VARI Uncovers Vitally Important Clue

April 6, 2007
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GRAND RAPIDS — Scientists at the Van Andel Research Institute have zeroed in on a clue as to how cancer cells spread from their site of origin to other parts of the body.  

VARI Senior Scientific Investigator Art Alberts, Ph.D., and his research team in the institute’s Laboratory of Cell Structure & Signal Integration discovered that a naturally occurring cellular protein known as DIP can activate cell bubbling, or “blebbing,” which has recently been identified as a possible mechanism in cancer cell metastasis.

VARI researchers found that DIP binds to and inhibits the activity of the protein mDia2, a protein that works to keep tumor cells from migrating. When DIP binds to mDia2, it causes the affected cells to change shape and bubble, or bleb. It appears cell blebbing, in turn, inhibits the control mDia2 has over tumor cell matastasis, so it may contribute to the development of secondary tumors, which more cancer patients die from. Eisenmann said scientists have only recently identified cell blebbing as an important physiological process, and they’re just beginning to understand its underlying biochemistry. One idea, she said, is that cancer cells bleb as they invade normal tissue.

Before now, scientists were aware of the existence of DIP but unaware of its ability as an inhibitor. Alberts said several labs, including his own, had previously identified DIP as a binding partner for a variety of different proteins. 

In other words, in cells n cells,

Cells use different kinds of modes to move, and all have the ability to move to some degree. The interaction VARI discovered between mDia2 and DIP, plus the fact that DIP is an inhibitor of mDia2, suggests that the whole interaction is essentially a molecular switch between the modes of cell movement, Alberts explained. Next, they’ll look at how that interaction is regulated.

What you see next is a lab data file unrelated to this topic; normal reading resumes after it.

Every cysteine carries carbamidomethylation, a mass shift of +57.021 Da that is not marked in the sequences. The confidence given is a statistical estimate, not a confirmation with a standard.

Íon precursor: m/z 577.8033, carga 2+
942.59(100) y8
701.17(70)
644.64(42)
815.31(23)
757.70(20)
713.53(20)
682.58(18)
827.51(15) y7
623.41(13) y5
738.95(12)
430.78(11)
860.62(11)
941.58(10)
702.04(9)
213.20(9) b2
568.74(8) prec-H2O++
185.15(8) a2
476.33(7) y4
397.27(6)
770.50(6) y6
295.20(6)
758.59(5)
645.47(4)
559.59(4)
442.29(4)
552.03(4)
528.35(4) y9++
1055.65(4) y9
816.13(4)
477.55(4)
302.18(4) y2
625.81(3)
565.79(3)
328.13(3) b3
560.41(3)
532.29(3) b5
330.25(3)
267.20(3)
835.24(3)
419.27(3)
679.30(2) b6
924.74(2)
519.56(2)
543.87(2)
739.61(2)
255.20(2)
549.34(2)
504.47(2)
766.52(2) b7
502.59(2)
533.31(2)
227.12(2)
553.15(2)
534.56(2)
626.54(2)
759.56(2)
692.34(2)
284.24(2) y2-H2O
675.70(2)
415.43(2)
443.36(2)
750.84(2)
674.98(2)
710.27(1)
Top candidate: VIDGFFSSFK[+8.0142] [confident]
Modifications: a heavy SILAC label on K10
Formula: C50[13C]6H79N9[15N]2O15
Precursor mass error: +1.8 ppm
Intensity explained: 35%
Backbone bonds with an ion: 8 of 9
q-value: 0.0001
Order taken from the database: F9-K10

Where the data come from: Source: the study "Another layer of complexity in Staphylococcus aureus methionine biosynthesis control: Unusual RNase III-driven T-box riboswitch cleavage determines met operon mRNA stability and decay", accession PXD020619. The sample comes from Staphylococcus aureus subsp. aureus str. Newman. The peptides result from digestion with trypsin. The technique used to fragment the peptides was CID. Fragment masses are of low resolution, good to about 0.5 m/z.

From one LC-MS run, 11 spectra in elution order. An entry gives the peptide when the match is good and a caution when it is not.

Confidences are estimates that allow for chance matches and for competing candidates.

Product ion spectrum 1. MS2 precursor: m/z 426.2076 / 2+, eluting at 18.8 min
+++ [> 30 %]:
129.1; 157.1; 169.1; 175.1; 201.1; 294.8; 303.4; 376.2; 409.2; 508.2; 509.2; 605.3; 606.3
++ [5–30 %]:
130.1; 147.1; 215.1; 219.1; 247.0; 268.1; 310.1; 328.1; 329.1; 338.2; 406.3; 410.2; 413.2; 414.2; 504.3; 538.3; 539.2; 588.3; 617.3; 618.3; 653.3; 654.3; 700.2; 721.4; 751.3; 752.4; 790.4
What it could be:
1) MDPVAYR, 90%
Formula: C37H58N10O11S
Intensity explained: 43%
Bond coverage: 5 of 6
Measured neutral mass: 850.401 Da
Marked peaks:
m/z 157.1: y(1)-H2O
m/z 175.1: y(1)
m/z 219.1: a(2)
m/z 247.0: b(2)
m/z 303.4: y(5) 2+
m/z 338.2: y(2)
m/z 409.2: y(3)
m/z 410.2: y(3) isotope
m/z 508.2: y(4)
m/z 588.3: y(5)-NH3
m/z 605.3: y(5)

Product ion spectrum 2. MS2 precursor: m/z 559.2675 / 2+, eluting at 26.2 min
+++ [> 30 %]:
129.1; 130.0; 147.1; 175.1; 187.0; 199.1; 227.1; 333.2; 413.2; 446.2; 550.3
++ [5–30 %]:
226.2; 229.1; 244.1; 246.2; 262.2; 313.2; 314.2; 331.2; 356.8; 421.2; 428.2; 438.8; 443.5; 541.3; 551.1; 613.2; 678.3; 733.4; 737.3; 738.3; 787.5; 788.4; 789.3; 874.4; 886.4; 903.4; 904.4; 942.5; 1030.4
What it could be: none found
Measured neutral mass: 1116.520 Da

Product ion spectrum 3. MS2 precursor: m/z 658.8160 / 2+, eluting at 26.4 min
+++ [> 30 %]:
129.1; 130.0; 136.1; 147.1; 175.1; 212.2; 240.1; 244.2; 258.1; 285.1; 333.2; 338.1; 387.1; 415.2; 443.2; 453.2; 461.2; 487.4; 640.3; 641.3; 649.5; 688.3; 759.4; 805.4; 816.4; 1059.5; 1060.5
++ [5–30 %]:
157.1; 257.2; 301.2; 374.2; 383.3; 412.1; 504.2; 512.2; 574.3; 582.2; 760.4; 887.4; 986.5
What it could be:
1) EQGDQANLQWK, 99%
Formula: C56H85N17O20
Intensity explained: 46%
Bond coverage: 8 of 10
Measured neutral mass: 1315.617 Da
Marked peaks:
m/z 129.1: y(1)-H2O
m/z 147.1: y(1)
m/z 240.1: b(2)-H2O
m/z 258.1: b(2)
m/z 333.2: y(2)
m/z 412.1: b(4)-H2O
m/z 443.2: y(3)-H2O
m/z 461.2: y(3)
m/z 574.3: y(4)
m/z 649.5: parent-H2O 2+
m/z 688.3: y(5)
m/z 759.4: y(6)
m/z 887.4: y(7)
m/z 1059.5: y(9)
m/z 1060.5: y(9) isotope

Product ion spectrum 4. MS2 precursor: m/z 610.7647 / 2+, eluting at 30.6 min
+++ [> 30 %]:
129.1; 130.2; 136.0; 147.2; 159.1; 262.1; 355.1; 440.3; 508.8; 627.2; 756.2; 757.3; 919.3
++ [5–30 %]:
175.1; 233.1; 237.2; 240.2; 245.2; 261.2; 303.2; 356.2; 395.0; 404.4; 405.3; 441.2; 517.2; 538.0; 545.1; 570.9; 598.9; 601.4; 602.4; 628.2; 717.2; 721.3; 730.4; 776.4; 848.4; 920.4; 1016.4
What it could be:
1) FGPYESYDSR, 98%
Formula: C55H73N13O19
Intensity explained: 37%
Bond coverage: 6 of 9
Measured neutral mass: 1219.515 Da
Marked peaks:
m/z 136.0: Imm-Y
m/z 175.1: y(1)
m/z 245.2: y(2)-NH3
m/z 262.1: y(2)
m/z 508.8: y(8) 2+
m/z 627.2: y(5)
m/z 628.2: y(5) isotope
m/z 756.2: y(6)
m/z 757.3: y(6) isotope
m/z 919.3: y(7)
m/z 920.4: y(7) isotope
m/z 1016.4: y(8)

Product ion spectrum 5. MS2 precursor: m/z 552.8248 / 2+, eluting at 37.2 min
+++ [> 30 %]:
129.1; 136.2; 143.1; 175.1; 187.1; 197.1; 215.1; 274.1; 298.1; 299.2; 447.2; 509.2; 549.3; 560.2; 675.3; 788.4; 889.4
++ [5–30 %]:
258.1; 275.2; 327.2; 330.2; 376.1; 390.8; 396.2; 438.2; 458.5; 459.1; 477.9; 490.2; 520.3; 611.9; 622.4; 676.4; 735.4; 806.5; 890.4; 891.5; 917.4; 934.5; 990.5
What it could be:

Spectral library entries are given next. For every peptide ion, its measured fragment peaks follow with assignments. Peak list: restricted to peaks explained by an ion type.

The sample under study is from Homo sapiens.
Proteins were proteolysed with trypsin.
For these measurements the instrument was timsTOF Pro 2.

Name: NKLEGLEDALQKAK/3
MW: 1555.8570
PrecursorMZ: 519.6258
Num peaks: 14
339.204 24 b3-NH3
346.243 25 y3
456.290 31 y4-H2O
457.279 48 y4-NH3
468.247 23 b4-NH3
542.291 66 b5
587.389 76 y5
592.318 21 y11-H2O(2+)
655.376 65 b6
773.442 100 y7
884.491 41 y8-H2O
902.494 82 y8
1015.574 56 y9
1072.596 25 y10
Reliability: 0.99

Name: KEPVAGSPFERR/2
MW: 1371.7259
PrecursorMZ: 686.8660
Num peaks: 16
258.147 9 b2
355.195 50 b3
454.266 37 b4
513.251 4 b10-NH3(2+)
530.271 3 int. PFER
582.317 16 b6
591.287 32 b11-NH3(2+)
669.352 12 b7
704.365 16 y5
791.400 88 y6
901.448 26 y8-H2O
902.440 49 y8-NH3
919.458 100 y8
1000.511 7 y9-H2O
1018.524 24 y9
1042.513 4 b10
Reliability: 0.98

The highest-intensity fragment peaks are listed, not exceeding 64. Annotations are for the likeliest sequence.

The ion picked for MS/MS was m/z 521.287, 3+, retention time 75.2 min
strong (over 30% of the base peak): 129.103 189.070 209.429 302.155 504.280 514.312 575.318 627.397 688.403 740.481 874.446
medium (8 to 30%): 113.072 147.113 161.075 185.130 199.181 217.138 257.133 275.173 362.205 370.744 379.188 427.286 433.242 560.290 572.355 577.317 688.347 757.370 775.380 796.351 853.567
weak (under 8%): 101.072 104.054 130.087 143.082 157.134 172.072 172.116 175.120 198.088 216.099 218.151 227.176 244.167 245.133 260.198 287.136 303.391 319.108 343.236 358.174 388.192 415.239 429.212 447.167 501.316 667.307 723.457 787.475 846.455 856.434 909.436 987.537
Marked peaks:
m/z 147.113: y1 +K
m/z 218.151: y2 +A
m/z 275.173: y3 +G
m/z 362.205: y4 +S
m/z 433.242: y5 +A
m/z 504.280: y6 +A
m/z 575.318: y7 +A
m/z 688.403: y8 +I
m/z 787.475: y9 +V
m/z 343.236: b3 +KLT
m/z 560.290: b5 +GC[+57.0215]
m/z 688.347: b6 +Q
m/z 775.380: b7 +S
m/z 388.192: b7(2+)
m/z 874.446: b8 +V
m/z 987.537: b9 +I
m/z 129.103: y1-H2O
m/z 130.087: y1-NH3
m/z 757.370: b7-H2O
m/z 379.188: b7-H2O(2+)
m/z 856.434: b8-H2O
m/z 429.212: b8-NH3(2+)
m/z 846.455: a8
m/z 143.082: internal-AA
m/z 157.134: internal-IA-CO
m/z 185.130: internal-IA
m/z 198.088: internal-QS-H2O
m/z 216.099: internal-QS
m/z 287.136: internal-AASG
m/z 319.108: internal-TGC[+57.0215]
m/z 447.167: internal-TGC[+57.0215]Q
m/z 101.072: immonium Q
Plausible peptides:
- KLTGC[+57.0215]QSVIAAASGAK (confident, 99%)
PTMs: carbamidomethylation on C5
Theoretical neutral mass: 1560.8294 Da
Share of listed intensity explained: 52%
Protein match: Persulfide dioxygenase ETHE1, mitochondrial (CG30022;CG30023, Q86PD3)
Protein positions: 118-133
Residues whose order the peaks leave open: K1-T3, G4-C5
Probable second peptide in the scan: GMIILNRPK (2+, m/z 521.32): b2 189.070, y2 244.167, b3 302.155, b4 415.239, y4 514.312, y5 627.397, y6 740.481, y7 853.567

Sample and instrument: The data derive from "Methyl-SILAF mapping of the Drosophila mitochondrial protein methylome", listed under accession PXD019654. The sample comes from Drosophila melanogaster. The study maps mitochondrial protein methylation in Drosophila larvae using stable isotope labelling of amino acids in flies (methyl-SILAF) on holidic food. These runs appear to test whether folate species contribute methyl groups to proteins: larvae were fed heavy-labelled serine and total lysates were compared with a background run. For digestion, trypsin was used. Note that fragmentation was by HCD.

“Knowing that DIP plays a role in inhibiting mDia2 and triggering blebbing gives us insight into the fundamental mechanism that control cancer cell movement,” Alberts said. “By identifying the role of DIP-Formin protein interaction, we now have a mechanism that we can target with drugs aimed at interfering with cancer metastasis. This is vitally important because, currently, no anti-cancer therapies block this critical step in the malignancy process.”

Certain drugs might be used to manipulate DIP and prohibit it from binding to the mDia2 protein or they might be used to incapacitate DIP completely.

“In some cases we might want to make this switch happen and in some cases we may want to block it,” Alberts said. “The key reason why it’s important and why we’re excited about the interaction is the fact that it actually happens; we know there is an affect on the cell shape when this happens. It gives us a handle on a mechanism that we can look at and explore different ways of modulating it.” 

Alberts believes the study is fundamentally important because mDia2 is a member of the Formin family, a group of proteins that are found throughout biology, and DIP is the first-to-be discovered natural inhibitor of Formin protein activity. His team believes the observed interaction is going to have relevance to people studying different types of organisms in other mechanisms, because more often than not those mechanisms tend to replicate themselves throughout biology.

Researchers used video time-lapse microscopy to observe the blebbing process. Eisenmann said scientists only recently identified cell blebbing as an important physiological process, and they’re just beginning to understand its underlying biochemistry. One idea, she said, is that cancer cells bleb as they invade normal tissue.

“When we introduced DIP into cervical, T-cell leukemia and breast cancer cells, we found it drastically altered cell structure and shape and ultimately caused the cells to bubble, said Kathryn Eisenmann, Ph.D., lead author of the study. “Our findings would likely have implications for multiple types of cancer.”

Cancer and maybe even other types of disease, because there are a lot of diseases that stem from defects in cell structure, and the ability of cells to interact, communicate and move, Alberts added.

The study appears in this month’s issue of Current Biology, a peer reviewed scientific journal. Two researchers from the DartmouthMedicalSchool in New Hampshire collaborated with VARI scientists on the study. The American Cancer Society, the National Institutes of Health and the Van Andel Foundation funded the study.     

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